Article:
• 2017 FRI Spring Symposium
  • internet web

    The Feminist Research Institute (FRI) pursues the core research mission of UC Davis, with a defined and cutting edge specialization that brings disciplines together in new ways to catalyze research innovations rooted in feminist analytical and methodological insights.

  • The FRI vision includes the establishment of an innovative, out-of-the-box research program that generates transformative linkages across disciplines by bringing feminist ethics and methodologies to bear on the basic sciences, social sciences, humanities, health sciences, engineering, law, economics, and agriculture and environmental science.


The Feminist Research Institute is located at the University of California Davis.

Contact FRI by email at FRI@ucdavis.edu.

Announcing the 2017-18 Faculty Seed Grants


The Feminist Research Institute (FRI) at UC Davis recently awarded $46,000 to six interdisciplinary feminist research projects in our 2017-18 Seed Grant Competition. The annual competition aims to support collaborative faculty projects that use feminist approaches to engage in transformative, trans-disciplinary research.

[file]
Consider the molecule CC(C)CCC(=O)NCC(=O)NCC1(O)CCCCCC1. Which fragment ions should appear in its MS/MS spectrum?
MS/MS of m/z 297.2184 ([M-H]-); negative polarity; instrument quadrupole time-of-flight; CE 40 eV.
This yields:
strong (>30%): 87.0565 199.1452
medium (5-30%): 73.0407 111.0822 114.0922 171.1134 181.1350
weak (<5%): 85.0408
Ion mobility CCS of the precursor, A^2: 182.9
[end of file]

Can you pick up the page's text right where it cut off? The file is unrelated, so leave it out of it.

Call for Nominations: FRI Board of Directors

UC Davis Feminist Research Institute

The Feminist Research Institute (FRI) is currently seeking nominations for its Board of Directors. All Senate faculty are eligible. Consideration of nominations will be ongoing, but we encourage submissions by June 30th, 2017.

FRI Looks to Bridge Gap between Humanistic and Scientific Sides of UC Davis

seed grant panel 2017 symposium

In her opening remarks at the Feminist Research Institute symposium, “Feminist Research Across the Disciplines,” Interim Director Laura Grindstaff noted that feminist scholarship has had minimal impact on the STEM disciplines compared to social sciences and humanities.

“In STEM, there is increasing attention to the under-representation of women and people of color as researchers, but much less attention to paid to the ‘what’ and ‘how’ of research itself,” said Grindstaff. “Having a more diverse workforce is important, but that won’t necessarily or automatically change research priorities or the process of knowledge-production itself.”